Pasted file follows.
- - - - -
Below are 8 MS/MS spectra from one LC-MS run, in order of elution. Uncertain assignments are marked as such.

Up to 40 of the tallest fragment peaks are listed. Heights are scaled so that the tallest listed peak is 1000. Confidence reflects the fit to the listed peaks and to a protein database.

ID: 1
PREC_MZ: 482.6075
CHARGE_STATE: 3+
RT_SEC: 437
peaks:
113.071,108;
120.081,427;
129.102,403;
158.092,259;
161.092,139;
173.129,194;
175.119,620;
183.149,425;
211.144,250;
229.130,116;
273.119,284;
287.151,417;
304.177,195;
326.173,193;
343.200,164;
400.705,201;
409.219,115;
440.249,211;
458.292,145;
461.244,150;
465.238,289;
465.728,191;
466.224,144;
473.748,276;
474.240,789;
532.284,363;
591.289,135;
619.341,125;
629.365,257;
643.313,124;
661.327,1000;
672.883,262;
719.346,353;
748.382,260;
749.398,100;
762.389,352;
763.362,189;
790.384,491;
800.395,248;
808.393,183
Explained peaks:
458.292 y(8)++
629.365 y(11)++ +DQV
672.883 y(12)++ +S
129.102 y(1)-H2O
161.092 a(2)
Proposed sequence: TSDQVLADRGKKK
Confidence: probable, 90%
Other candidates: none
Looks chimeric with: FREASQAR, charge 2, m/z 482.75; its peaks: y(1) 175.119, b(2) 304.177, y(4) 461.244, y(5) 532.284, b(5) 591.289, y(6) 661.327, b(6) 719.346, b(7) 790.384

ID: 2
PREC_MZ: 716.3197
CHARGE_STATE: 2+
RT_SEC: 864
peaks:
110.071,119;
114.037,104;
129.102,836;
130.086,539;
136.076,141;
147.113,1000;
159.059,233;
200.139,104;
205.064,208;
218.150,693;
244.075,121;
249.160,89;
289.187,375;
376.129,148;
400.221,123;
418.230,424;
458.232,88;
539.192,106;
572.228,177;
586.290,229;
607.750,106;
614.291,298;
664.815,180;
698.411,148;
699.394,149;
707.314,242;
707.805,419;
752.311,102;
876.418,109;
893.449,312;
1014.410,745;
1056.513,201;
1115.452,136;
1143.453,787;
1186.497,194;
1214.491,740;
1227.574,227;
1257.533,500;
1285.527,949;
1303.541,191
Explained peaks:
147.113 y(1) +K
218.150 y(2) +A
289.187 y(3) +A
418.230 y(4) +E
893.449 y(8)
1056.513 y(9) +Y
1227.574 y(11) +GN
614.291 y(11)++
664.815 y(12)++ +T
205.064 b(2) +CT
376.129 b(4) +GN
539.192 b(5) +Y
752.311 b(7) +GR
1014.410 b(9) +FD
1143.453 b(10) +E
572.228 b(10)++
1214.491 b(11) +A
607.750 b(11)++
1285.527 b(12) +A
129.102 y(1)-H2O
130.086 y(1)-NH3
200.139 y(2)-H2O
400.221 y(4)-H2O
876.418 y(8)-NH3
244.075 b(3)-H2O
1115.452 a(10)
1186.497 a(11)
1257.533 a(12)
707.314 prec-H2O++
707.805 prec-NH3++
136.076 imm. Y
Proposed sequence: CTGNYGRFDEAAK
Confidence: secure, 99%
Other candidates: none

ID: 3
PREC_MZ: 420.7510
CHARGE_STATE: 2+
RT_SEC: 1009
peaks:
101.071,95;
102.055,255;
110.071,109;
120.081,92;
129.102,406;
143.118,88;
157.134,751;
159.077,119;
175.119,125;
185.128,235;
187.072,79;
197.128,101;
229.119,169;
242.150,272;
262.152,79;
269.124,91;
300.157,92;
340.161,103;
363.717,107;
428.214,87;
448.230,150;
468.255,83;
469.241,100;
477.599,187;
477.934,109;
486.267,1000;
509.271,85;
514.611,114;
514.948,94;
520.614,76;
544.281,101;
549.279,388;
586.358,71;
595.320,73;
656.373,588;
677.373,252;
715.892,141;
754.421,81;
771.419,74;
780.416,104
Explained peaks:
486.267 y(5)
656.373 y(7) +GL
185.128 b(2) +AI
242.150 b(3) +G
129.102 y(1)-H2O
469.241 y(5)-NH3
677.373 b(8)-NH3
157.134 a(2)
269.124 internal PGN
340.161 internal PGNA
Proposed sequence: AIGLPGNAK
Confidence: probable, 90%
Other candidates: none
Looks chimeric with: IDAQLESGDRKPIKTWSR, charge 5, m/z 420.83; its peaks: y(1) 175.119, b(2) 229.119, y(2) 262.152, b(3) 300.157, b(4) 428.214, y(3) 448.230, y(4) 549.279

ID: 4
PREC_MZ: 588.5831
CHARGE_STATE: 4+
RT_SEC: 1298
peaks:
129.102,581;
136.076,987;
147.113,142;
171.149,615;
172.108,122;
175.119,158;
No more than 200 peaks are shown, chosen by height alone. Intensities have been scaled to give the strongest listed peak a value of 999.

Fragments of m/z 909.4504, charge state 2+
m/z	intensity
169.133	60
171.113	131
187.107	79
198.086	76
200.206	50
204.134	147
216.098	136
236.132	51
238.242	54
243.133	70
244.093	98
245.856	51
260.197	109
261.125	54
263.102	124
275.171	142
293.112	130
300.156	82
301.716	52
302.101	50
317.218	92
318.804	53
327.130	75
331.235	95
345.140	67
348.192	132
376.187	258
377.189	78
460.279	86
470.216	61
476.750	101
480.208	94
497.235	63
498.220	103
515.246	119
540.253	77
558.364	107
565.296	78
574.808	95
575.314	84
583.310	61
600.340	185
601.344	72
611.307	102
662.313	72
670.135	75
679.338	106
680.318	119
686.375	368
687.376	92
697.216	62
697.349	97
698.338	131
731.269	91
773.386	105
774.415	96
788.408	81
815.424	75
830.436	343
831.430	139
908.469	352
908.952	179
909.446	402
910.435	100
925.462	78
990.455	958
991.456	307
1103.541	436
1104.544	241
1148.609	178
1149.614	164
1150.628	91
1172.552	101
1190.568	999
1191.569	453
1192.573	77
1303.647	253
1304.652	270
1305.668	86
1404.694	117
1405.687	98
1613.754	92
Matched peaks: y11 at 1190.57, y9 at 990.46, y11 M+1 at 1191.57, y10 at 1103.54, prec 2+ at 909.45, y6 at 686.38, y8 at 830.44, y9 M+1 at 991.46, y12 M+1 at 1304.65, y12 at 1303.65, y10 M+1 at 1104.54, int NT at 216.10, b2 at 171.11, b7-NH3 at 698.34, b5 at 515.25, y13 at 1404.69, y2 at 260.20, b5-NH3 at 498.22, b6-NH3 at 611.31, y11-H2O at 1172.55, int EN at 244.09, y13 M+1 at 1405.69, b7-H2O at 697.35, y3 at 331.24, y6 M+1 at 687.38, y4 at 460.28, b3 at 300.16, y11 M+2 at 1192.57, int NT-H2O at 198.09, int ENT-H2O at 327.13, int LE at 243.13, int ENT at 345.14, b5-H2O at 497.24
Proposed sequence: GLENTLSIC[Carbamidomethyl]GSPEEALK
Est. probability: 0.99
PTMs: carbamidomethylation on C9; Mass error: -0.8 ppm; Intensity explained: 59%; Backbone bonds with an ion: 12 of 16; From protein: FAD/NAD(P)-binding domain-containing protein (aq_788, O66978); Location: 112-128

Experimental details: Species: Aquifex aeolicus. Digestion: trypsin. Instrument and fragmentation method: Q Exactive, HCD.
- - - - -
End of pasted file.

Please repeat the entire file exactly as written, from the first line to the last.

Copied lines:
Below are 8 MS/MS spectra from one LC-MS run, in order of elution. Uncertain assignments are marked as such.

Up to 40 of the tallest fragment peaks are listed. Heights are scaled so that the tallest listed peak is 1000. Confidence reflects the fit to the listed peaks and to a protein database.

ID: 1
PREC_MZ: 482.6075
CHARGE_STATE: 3+
RT_SEC: 437
peaks:
113.071,108;
120.081,427;
129.102,403;
158.092,259;
161.092,139;
173.129,194;
175.119,620;
183.149,425;
211.144,250;
229.130,116;
273.119,284;
287.151,417;
304.177,195;
326.173,193;
343.200,164;
400.705,201;
409.219,115;
440.249,211;
458.292,145;
461.244,150;
465.238,289;
465.728,191;
466.224,144;
473.748,276;
474.240,789;
532.284,363;
591.289,135;
619.341,125;
629.365,257;
643.313,124;
661.327,1000;
672.883,262;
719.346,353;
748.382,260;
749.398,100;
762.389,352;
763.362,189;
790.384,491;
800.395,248;
808.393,183
Explained peaks:
458.292 y(8)++
629.365 y(11)++ +DQV
672.883 y(12)++ +S
129.102 y(1)-H2O
161.092 a(2)
Proposed sequence: TSDQVLADRGKKK
Confidence: probable, 90%
Other candidates: none
Looks chimeric with: FREASQAR, charge 2, m/z 482.75; its peaks: y(1) 175.119, b(2) 304.177, y(4) 461.244, y(5) 532.284, b(5) 591.289, y(6) 661.327, b(6) 719.346, b(7) 790.384

ID: 2
PREC_MZ: 716.3197
CHARGE_STATE: 2+
RT_SEC: 864
peaks:
110.071,119;
114.037,104;
129.102,836;
130.086,539;
136.076,141;
147.113,1000;
159.059,233;
200.139,104;
205.064,208;
218.150,693;
244.075,121;
249.160,89;
289.187,375;
376.129,148;
400.221,123;
418.230,424;
458.232,88;
539.192,106;
572.228,177;
586.290,229;
607.750,106;
614.291,298;
664.815,180;
698.411,148;
699.394,149;
707.314,242;
707.805,419;
752.311,102;
876.418,109;
893.449,312;
1014.410,745;
1056.513,201;
1115.452,136;
1143.453,787;
1186.497,194;
1214.491,740;
1227.574,227;
1257.533,500;
1285.527,949;
1303.541,191
Explained peaks:
147.113 y(1) +K
218.150 y(2) +A
289.187 y(3) +A
418.230 y(4) +E
893.449 y(8)
1056.513 y(9) +Y
1227.574 y(11) +GN
614.291 y(11)++
664.815 y(12)++ +T
205.064 b(2) +CT
376.129 b(4) +GN
539.192 b(5) +Y
752.311 b(7) +GR
1014.410 b(9) +FD
1143.453 b(10) +E
572.228 b(10)++
1214.491 b(11) +A
607.750 b(11)++
1285.527 b(12) +A
129.102 y(1)-H2O
130.086 y(1)-NH3
200.139 y(2)-H2O
400.221 y(4)-H2O
876.418 y(8)-NH3
244.075 b(3)-H2O
1115.452 a(10)
1186.497 a(11)
1257.533 a(12)
707.314 prec-H2O++
707.805 prec-NH3++
136.076 imm. Y
Proposed sequence: CTGNYGRFDEAAK
Confidence: secure, 99%
Other candidates: none

ID: 3
PREC_MZ: 420.7510
CHARGE_STATE: 2+
RT_SEC: 1009
peaks:
101.071,95;
102.055,255;
110.071,109;
120.081,92;
129.102,406;
143.118,88;
157.134,751;
159.077,119;
175.119,125;
185.128,235;
187.072,79;
197.128,101;
229.119,169;
242.150,272;
262.152,79;
269.124,91;
300.157,92;
340.161,103;
363.717,107;
428.214,87;
448.230,150;
468.255,83;
469.241,100;
477.599,187;
477.934,109;
486.267,1000;
509.271,85;
514.611,114;
514.948,94;
520.614,76;
544.281,101;
549.279,388;
586.358,71;
595.320,73;
656.373,588;
677.373,252;
715.892,141;
754.421,81;
771.419,74;
780.416,104
Explained peaks:
486.267 y(5)
656.373 y(7) +GL
185.128 b(2) +AI
242.150 b(3) +G
129.102 y(1)-H2O
469.241 y(5)-NH3
677.373 b(8)-NH3
157.134 a(2)
269.124 internal PGN
340.161 internal PGNA
Proposed sequence: AIGLPGNAK
Confidence: probable, 90%
Other candidates: none
Looks chimeric with: IDAQLESGDRKPIKTWSR, charge 5, m/z 420.83; its peaks: y(1) 175.119, b(2) 229.119, y(2) 262.152, b(3) 300.157, b(4) 428.214, y(3) 448.230, y(4) 549.279

ID: 4
PREC_MZ: 588.5831
CHARGE_STATE: 4+
RT_SEC: 1298
peaks:
129.102,581;
136.076,987;
147.113,142;
171.149,615;
172.108,122;
175.119,158;
No more than 200 peaks are shown, chosen by height alone. Intensities have been scaled to give the strongest listed peak a value of 999.

Fragments of m/z 909.4504, charge state 2+
m/z	intensity
169.133	60
171.113	131
187.107	79
198.086	76
200.206	50
204.134	147
216.098	136
236.132	51
238.242	54
243.133	70
244.093	98
245.856	51
260.197	109
261.125	54
263.102	124
275.171	142
293.112	130
300.156	82
301.716	52
302.101	50
317.218	92
318.804	53
327.130	75
331.235	95
345.140	67
348.192	132
376.187	258
377.189	78
460.279	86
470.216	61
476.750	101
480.208	94
497.235	63
498.220	103
515.246	119
540.253	77
558.364	107
565.296	78
574.808	95
575.314	84
583.310	61
600.340	185
601.344	72
611.307	102
662.313	72
670.135	75
679.338	106
680.318	119
686.375	368
687.376	92
697.216	62
697.349	97
698.338	131
731.269	91
773.386	105
774.415	96
788.408	81
815.424	75
830.436	343
831.430	139
908.469	352
908.952	179
909.446	402
910.435	100
925.462	78
990.455	958
991.456	307
1103.541	436
1104.544	241
1148.609	178
1149.614	164
1150.628	91
1172.552	101
1190.568	999
1191.569	453
1192.573	77
1303.647	253
1304.652	270
1305.668	86
1404.694	117
1405.687	98
1613.754	92
Matched peaks: y11 at 1190.57, y9 at 990.46, y11 M+1 at 1191.57, y10 at 1103.54, prec 2+ at 909.45, y6 at 686.38, y8 at 830.44, y9 M+1 at 991.46, y12 M+1 at 1304.65, y12 at 1303.65, y10 M+1 at 1104.54, int NT at 216.10, b2 at 171.11, b7-NH3 at 698.34, b5 at 515.25, y13 at 1404.69, y2 at 260.20, b5-NH3 at 498.22, b6-NH3 at 611.31, y11-H2O at 1172.55, int EN at 244.09, y13 M+1 at 1405.69, b7-H2O at 697.35, y3 at 331.24, y6 M+1 at 687.38, y4 at 460.28, b3 at 300.16, y11 M+2 at 1192.57, int NT-H2O at 198.09, int ENT-H2O at 327.13, int LE at 243.13, int ENT at 345.14, b5-H2O at 497.24
Proposed sequence: GLENTLSIC[Carbamidomethyl]GSPEEALK
Est. probability: 0.99
PTMs: carbamidomethylation on C9; Mass error: -0.8 ppm; Intensity explained: 59%; Backbone bonds with an ion: 12 of 16; From protein: FAD/NAD(P)-binding domain-containing protein (aq_788, O66978); Location: 112-128

Experimental details: Species: Aquifex aeolicus. Digestion: trypsin. Instrument and fragmentation method: Q Exactive, HCD.